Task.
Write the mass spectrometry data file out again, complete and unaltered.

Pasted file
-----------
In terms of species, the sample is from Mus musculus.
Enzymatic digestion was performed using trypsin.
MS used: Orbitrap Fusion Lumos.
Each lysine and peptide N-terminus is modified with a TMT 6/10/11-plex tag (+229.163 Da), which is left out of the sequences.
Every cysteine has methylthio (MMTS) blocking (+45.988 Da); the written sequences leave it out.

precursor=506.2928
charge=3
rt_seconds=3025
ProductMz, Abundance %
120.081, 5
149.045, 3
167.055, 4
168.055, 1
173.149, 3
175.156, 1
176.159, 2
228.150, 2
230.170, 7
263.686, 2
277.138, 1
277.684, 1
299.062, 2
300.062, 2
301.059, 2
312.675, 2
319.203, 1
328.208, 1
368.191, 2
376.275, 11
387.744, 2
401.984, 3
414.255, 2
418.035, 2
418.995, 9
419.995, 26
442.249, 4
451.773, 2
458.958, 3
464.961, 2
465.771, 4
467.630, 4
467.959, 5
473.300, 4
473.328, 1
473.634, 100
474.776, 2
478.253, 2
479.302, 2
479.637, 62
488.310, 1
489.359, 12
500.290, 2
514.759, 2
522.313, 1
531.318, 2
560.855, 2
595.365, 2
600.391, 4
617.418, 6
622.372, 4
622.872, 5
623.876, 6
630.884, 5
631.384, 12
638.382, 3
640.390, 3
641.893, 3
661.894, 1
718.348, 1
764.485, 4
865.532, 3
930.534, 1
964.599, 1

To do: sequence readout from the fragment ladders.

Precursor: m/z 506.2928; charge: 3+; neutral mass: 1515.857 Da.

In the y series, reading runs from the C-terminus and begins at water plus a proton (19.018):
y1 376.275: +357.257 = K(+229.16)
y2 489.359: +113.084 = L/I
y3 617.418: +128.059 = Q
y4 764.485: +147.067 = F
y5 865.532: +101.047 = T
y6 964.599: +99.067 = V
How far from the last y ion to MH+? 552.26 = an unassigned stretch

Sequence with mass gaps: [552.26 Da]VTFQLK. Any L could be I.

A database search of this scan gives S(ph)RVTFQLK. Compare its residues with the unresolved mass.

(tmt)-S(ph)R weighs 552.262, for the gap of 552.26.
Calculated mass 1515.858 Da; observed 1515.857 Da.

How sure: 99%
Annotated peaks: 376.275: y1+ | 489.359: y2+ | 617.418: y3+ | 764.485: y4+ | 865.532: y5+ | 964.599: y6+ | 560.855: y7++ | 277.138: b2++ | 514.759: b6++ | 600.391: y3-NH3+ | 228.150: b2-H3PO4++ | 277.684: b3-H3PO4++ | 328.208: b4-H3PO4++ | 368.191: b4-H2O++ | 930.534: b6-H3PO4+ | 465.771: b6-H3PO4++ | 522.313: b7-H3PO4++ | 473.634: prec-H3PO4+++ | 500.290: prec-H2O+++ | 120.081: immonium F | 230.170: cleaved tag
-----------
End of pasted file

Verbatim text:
In terms of species, the sample is from Mus musculus.
Enzymatic digestion was performed using trypsin.
MS used: Orbitrap Fusion Lumos.
Each lysine and peptide N-terminus is modified with a TMT 6/10/11-plex tag (+229.163 Da), which is left out of the sequences.
Every cysteine has methylthio (MMTS) blocking (+45.988 Da); the written sequences leave it out.

precursor=506.2928
charge=3
rt_seconds=3025
ProductMz, Abundance %
120.081, 5
149.045, 3
167.055, 4
168.055, 1
173.149, 3
175.156, 1
176.159, 2
228.150, 2
230.170, 7
263.686, 2
277.138, 1
277.684, 1
299.062, 2
300.062, 2
301.059, 2
312.675, 2
319.203, 1
328.208, 1
368.191, 2
376.275, 11
387.744, 2
401.984, 3
414.255, 2
418.035, 2
418.995, 9
419.995, 26
442.249, 4
451.773, 2
458.958, 3
464.961, 2
465.771, 4
467.630, 4
467.959, 5
473.300, 4
473.328, 1
473.634, 100
474.776, 2
478.253, 2
479.302, 2
479.637, 62
488.310, 1
489.359, 12
500.290, 2
514.759, 2
522.313, 1
531.318, 2
560.855, 2
595.365, 2
600.391, 4
617.418, 6
622.372, 4
622.872, 5
623.876, 6
630.884, 5
631.384, 12
638.382, 3
640.390, 3
641.893, 3
661.894, 1
718.348, 1
764.485, 4
865.532, 3
930.534, 1
964.599, 1

To do: sequence readout from the fragment ladders.

Precursor: m/z 506.2928; charge: 3+; neutral mass: 1515.857 Da.

In the y series, reading runs from the C-terminus and begins at water plus a proton (19.018):
y1 376.275: +357.257 = K(+229.16)
y2 489.359: +113.084 = L/I
y3 617.418: +128.059 = Q
y4 764.485: +147.067 = F
y5 865.532: +101.047 = T
y6 964.599: +99.067 = V
How far from the last y ion to MH+? 552.26 = an unassigned stretch

Sequence with mass gaps: [552.26 Da]VTFQLK. Any L could be I.

A database search of this scan gives S(ph)RVTFQLK. Compare its residues with the unresolved mass.

(tmt)-S(ph)R weighs 552.262, for the gap of 552.26.
Calculated mass 1515.858 Da; observed 1515.857 Da.

How sure: 99%
Annotated peaks: 376.275: y1+ | 489.359: y2+ | 617.418: y3+ | 764.485: y4+ | 865.532: y5+ | 964.599: y6+ | 560.855: y7++ | 277.138: b2++ | 514.759: b6++ | 600.391: y3-NH3+ | 228.150: b2-H3PO4++ | 277.684: b3-H3PO4++ | 328.208: b4-H3PO4++ | 368.191: b4-H2O++ | 930.534: b6-H3PO4+ | 465.771: b6-H3PO4++ | 522.313: b7-H3PO4++ | 473.634: prec-H3PO4+++ | 500.290: prec-H2O+++ | 120.081: immonium F | 230.170: cleaved tag